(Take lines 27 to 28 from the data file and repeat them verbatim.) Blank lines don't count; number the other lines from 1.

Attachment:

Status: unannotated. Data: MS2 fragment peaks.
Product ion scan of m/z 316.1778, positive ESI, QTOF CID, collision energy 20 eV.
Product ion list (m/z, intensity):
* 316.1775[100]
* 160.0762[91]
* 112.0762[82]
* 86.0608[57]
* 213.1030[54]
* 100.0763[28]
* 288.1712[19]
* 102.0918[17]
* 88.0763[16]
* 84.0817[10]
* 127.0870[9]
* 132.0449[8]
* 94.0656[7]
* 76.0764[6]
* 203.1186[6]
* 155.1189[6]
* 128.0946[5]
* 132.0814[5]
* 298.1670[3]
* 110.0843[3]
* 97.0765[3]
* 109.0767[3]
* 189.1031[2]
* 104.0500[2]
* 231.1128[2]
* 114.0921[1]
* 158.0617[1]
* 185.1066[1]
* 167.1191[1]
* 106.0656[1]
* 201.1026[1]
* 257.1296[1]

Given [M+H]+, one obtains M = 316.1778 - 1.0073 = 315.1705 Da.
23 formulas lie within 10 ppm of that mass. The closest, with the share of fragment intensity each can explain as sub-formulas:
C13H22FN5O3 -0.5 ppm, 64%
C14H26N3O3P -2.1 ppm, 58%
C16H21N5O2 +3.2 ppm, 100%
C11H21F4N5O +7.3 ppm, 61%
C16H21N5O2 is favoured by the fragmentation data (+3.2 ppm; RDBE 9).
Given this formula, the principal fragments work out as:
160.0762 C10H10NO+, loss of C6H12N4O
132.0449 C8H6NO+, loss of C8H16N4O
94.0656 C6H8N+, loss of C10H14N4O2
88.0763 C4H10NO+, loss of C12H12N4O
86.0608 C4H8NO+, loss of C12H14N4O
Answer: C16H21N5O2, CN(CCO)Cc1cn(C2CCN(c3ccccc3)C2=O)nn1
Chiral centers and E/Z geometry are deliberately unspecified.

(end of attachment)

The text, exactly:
* 104.0500[2]
* 231.1128[2]